See also: Gable, gâble, and gabble

English edit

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Pronunciation edit

  • IPA(key): /ˈɡeɪ.bəl/
  • (file)
  • Rhymes: -eɪbəl

Etymology 1 edit

The southern English term gable probably came from Old French gable (compare modern French gâble), from Old Norse gafl. The northern form gavel is perhaps also akin to Old Norse gafl, masculine, of the same meaning (compare Swedish gavel, Danish gavl). See gafl for more etymology information.

A house with four gables visible.
More or less decorated central gables, as well as end-gables, are a prominent feature of some architectural styles such as Cape Dutch

Noun edit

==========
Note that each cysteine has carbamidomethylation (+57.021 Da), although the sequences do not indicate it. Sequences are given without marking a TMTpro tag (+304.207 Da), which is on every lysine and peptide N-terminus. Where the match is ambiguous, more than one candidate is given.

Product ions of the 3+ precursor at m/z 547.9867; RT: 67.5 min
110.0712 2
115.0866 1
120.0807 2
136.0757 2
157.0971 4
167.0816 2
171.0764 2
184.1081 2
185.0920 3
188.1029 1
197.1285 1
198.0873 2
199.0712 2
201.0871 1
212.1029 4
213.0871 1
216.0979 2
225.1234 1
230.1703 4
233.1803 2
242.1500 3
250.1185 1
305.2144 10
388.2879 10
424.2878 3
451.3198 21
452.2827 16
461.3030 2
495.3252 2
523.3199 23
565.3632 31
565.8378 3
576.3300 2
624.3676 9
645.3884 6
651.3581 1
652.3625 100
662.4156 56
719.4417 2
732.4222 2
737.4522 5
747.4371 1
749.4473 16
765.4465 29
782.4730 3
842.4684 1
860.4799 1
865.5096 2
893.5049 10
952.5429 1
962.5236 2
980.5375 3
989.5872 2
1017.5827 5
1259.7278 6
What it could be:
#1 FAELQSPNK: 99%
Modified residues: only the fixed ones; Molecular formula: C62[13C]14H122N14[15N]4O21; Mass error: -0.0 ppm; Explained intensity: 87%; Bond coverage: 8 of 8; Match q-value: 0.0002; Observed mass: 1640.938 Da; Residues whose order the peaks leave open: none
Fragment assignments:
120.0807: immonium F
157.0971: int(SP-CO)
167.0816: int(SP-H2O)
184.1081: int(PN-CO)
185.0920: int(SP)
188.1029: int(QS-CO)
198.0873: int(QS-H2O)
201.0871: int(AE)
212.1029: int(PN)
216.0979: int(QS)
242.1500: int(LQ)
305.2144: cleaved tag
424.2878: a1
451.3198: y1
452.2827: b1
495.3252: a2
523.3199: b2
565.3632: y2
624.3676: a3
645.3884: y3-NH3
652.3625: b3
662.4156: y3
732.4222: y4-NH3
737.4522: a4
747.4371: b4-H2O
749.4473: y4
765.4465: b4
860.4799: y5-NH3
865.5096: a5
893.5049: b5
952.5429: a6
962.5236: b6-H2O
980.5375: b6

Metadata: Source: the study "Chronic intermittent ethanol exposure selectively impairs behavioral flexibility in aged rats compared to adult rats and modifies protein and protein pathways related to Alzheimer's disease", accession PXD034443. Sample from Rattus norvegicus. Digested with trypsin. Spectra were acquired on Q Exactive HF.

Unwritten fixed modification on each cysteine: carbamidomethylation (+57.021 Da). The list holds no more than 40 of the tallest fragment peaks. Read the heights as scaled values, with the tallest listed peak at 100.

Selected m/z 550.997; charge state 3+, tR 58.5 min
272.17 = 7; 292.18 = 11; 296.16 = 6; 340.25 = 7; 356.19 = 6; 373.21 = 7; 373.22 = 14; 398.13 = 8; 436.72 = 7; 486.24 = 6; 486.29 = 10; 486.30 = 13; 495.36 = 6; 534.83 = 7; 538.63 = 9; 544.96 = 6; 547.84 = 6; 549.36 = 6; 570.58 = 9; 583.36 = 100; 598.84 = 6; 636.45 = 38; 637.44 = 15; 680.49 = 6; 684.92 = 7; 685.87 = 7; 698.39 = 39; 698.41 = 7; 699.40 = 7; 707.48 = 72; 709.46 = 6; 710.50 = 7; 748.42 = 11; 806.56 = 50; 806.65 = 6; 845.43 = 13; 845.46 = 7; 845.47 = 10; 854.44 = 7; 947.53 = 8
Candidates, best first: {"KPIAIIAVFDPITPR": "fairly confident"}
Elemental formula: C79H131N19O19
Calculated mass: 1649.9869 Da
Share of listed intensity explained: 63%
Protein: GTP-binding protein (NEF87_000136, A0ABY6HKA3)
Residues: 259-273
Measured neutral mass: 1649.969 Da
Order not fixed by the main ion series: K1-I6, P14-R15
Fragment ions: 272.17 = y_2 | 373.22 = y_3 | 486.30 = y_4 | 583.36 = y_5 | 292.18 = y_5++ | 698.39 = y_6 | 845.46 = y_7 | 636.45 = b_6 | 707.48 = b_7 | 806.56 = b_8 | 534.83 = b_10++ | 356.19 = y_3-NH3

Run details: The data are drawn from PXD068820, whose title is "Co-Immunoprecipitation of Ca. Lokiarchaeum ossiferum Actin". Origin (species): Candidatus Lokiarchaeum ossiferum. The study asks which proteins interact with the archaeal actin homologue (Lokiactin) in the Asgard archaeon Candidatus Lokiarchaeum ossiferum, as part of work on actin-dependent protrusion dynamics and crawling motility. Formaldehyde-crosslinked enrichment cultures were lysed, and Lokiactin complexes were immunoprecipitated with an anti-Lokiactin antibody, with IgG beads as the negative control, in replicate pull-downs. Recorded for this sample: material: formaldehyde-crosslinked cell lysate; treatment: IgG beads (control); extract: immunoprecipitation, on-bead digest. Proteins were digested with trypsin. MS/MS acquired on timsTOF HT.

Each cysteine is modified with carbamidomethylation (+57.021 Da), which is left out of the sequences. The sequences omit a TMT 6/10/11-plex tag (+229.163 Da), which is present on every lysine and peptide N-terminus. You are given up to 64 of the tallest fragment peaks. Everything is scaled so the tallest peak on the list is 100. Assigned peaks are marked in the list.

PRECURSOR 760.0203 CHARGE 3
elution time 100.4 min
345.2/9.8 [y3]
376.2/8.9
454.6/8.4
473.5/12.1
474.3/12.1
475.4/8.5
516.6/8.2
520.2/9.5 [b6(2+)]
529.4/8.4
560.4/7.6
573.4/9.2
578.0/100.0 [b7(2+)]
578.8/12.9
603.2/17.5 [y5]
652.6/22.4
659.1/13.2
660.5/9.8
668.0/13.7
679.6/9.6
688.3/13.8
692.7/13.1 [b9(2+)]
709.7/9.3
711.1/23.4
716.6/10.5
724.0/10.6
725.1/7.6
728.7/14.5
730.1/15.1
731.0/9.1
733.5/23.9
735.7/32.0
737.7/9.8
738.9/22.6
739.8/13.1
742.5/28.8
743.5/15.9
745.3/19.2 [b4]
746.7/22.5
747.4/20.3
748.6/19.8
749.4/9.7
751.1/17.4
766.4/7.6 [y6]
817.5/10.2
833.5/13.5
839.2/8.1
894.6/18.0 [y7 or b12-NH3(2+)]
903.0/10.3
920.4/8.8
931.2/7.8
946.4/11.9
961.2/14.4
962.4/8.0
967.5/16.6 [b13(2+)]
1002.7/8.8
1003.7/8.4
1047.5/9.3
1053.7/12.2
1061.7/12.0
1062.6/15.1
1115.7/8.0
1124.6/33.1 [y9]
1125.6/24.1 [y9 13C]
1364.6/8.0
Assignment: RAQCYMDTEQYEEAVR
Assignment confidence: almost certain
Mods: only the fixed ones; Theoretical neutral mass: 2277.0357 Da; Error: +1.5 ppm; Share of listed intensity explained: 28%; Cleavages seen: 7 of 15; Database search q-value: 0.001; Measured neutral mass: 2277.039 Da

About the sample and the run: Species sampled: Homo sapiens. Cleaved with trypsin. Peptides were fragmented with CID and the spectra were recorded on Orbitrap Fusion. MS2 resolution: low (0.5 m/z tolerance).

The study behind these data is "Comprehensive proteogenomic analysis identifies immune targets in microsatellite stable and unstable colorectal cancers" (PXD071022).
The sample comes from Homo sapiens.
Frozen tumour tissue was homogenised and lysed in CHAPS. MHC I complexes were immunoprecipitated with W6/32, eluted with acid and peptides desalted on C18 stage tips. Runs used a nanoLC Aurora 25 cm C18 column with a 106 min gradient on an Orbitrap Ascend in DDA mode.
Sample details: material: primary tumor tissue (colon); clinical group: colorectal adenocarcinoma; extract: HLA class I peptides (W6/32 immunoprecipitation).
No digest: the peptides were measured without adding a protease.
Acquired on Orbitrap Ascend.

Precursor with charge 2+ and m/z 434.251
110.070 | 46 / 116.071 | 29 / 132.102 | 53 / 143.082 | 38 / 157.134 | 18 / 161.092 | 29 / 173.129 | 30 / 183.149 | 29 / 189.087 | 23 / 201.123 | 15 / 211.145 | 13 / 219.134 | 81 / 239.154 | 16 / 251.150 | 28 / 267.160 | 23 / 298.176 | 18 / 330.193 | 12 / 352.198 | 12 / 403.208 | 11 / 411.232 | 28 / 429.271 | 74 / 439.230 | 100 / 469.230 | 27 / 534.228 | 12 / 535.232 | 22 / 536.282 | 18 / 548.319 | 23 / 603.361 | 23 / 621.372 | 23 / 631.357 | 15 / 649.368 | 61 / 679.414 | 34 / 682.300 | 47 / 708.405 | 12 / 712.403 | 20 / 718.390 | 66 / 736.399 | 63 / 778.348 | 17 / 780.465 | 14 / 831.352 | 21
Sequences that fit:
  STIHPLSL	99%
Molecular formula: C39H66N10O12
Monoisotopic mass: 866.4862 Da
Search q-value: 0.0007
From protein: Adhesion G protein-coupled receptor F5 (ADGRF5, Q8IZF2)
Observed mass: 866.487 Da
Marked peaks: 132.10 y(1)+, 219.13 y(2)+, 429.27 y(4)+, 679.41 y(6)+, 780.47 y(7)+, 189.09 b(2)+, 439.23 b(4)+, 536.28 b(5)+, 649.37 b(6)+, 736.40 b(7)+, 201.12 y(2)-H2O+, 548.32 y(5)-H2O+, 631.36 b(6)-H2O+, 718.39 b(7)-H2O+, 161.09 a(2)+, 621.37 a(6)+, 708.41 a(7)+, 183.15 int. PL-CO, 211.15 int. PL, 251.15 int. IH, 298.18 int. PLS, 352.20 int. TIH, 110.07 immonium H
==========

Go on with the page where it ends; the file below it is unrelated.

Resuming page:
gable (plural gables)

  1. (architecture) The triangular area at the peak of an external wall adjacent to, and terminating, two sloped roof surfaces (pitches).
Derived terms edit
Translations edit
See also edit

Etymology 2 edit

(This etymology is missing or incomplete. Please add to it, or discuss it at the Etymology scriptorium.)

Noun edit

gable (plural gables)

  1. (obsolete) A cable.
    • 1577–83, George Chapman, The Works of George Chapman. Poems and minor translations.The Hymns of Homer: A Hymn to Apollo., Chatto and Windus 1875 [3]:
      First, striking sail, their tacklings then they loosed.
      And (with their gables stoop'd) their mast imposed
      Into the mast-room.

References edit

Anagrams edit

German edit

Verb edit


  1. inflection of gabeln:
    1. first-person singular present
    2. first/third-person singular subjunctive I
    3. singular imperative